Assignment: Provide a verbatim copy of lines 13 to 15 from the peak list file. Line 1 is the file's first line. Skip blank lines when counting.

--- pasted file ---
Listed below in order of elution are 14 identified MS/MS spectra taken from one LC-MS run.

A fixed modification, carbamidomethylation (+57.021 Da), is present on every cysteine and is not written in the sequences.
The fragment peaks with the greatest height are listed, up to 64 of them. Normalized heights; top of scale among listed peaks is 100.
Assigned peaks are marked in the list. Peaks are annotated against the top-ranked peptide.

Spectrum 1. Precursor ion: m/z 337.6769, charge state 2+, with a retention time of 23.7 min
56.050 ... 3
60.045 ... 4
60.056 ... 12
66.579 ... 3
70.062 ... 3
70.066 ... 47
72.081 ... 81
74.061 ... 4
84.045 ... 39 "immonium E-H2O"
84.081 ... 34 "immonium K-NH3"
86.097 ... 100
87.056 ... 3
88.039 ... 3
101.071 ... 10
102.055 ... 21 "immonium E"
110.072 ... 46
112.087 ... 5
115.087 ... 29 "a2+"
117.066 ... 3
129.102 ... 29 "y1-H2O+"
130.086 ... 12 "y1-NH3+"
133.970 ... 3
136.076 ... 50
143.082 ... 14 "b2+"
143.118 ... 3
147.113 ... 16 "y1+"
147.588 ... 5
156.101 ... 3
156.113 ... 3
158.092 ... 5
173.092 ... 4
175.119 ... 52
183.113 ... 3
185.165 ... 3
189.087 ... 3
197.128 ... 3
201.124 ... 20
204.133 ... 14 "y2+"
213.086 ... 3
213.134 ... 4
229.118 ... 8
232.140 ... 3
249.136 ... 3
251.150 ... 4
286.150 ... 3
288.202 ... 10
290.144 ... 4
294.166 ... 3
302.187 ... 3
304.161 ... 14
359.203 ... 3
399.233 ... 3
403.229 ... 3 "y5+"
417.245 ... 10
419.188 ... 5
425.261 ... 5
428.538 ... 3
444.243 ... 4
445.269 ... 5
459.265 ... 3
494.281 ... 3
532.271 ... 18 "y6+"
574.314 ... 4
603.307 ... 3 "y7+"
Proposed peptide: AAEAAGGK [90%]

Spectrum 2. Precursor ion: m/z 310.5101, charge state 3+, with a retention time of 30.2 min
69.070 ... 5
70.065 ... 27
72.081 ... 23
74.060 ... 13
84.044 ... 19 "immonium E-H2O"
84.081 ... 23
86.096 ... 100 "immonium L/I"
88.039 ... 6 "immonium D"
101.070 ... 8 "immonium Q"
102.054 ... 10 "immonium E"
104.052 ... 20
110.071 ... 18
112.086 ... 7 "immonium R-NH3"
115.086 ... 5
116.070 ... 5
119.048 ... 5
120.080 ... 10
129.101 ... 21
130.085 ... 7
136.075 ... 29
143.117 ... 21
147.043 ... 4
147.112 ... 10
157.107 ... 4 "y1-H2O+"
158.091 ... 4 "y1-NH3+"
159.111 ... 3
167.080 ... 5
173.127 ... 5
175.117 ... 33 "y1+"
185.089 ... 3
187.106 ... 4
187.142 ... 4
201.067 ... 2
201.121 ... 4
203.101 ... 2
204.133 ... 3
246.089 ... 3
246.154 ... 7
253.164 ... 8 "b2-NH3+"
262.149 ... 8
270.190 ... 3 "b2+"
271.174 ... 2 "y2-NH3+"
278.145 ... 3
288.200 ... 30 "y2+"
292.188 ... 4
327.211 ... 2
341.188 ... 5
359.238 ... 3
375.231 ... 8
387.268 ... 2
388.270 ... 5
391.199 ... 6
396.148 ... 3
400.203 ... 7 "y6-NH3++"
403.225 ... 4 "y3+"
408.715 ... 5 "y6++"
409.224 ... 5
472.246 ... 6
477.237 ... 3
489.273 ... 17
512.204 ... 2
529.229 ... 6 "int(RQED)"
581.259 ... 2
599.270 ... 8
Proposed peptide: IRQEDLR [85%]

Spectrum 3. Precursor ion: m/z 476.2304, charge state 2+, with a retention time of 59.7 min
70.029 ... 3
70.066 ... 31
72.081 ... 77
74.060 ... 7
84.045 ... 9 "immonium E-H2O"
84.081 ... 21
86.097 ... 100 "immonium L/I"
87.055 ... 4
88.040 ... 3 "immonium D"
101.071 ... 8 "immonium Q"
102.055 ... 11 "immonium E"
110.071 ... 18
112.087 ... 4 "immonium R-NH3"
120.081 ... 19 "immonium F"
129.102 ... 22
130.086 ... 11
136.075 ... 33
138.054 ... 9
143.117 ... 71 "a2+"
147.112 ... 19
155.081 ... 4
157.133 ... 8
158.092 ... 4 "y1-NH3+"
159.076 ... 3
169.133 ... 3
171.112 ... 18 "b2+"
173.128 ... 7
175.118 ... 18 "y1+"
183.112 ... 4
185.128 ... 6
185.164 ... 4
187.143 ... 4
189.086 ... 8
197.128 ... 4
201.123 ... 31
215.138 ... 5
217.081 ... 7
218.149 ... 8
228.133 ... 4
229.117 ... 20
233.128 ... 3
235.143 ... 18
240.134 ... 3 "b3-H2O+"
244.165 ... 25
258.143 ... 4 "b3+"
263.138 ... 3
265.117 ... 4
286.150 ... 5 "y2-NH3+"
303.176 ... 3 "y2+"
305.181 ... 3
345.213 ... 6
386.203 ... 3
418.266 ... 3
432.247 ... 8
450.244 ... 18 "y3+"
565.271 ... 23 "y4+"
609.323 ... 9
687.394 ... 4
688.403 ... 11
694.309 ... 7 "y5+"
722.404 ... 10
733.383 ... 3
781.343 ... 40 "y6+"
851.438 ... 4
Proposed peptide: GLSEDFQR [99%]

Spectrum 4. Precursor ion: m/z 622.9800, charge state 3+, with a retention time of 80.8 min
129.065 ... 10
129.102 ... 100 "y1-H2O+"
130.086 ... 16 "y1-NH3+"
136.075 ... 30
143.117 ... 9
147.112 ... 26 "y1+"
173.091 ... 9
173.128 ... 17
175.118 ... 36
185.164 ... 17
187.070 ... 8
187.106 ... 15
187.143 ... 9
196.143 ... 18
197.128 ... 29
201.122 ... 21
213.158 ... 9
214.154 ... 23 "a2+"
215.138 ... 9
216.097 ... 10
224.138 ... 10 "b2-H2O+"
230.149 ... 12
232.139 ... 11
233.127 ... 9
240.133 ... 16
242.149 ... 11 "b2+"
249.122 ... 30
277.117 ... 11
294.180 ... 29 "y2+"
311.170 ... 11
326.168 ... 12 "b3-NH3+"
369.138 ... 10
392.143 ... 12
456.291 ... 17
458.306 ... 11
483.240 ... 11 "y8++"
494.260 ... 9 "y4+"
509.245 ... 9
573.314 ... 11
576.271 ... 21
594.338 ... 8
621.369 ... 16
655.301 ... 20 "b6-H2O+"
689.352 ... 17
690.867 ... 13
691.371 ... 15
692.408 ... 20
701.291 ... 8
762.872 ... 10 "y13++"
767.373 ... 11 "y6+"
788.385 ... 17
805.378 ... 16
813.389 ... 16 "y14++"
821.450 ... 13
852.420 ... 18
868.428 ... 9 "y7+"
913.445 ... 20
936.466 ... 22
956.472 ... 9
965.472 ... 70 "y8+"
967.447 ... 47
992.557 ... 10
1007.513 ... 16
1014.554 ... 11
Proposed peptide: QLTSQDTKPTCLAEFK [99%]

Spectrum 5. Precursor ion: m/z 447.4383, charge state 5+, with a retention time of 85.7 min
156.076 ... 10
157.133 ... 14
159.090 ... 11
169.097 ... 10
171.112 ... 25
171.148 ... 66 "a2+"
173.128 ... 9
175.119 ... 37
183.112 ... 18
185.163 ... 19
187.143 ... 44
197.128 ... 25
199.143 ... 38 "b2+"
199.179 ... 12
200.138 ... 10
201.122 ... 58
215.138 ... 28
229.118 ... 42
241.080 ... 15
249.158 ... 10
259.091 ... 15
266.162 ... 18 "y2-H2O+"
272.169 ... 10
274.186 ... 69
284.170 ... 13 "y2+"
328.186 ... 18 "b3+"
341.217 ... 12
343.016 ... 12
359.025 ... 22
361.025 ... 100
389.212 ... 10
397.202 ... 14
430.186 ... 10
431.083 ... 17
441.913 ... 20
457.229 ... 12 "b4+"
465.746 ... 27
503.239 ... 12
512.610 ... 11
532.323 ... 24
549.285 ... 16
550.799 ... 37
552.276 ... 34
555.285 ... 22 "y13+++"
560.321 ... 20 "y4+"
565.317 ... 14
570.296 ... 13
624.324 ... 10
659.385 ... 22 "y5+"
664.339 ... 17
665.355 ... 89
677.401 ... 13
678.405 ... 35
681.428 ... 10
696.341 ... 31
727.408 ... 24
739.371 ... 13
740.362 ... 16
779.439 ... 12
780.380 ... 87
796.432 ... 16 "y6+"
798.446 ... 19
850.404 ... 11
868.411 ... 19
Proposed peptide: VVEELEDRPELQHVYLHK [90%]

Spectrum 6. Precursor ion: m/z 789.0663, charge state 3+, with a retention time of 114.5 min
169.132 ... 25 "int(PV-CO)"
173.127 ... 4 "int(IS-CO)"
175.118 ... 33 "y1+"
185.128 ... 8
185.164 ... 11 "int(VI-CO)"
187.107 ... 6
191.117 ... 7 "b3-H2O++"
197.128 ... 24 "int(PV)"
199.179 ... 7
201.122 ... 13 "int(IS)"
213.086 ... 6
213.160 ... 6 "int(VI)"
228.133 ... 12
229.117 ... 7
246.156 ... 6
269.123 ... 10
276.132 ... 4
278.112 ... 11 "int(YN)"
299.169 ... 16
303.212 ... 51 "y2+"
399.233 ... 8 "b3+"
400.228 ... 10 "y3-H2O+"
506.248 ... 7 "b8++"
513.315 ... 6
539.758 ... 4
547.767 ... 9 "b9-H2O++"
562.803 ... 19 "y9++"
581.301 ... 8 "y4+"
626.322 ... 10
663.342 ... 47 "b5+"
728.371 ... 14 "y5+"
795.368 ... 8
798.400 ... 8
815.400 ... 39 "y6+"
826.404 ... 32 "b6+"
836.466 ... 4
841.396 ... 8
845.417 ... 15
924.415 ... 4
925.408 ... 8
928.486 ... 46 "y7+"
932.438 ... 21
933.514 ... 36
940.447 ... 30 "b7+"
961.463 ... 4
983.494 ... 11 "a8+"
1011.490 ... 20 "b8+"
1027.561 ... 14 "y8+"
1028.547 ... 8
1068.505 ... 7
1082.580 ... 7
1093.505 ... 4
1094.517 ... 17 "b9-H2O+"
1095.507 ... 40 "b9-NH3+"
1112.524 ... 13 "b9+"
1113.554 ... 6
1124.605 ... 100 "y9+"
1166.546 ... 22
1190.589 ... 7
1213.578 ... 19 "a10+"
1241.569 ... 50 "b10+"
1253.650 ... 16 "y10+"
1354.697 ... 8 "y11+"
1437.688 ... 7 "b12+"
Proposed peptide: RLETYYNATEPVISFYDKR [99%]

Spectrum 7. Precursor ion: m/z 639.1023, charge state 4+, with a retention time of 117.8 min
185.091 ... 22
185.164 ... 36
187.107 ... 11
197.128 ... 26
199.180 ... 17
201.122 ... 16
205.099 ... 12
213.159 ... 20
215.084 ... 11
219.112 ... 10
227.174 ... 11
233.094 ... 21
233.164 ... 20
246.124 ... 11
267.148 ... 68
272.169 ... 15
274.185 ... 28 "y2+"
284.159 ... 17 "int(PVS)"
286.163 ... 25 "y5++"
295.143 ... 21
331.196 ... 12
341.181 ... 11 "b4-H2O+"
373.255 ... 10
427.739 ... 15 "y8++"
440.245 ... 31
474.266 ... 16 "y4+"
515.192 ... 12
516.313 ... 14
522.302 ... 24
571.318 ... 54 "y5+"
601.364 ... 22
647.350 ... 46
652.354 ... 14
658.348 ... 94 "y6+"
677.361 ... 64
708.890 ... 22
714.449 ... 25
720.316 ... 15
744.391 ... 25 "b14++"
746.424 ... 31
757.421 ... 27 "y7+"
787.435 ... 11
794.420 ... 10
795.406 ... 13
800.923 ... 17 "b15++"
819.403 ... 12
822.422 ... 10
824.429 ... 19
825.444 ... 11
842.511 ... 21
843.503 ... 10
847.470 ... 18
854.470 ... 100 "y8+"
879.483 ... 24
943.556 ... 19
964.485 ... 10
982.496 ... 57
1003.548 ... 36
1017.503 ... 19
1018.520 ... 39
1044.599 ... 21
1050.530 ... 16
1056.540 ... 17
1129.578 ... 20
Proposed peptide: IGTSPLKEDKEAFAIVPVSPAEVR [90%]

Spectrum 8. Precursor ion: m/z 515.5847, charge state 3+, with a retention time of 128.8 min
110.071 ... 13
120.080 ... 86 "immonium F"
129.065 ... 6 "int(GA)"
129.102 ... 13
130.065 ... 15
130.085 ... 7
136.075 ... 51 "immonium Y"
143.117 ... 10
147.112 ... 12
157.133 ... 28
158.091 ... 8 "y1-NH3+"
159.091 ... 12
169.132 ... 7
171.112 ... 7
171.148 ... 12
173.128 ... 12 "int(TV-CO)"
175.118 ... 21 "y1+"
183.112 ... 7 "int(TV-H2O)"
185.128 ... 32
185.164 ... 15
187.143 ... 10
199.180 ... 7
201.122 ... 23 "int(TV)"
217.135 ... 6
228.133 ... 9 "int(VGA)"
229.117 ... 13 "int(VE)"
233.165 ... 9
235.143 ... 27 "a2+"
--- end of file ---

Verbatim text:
74.061 ... 4
84.045 ... 39 "immonium E-H2O"
84.081 ... 34 "immonium K-NH3"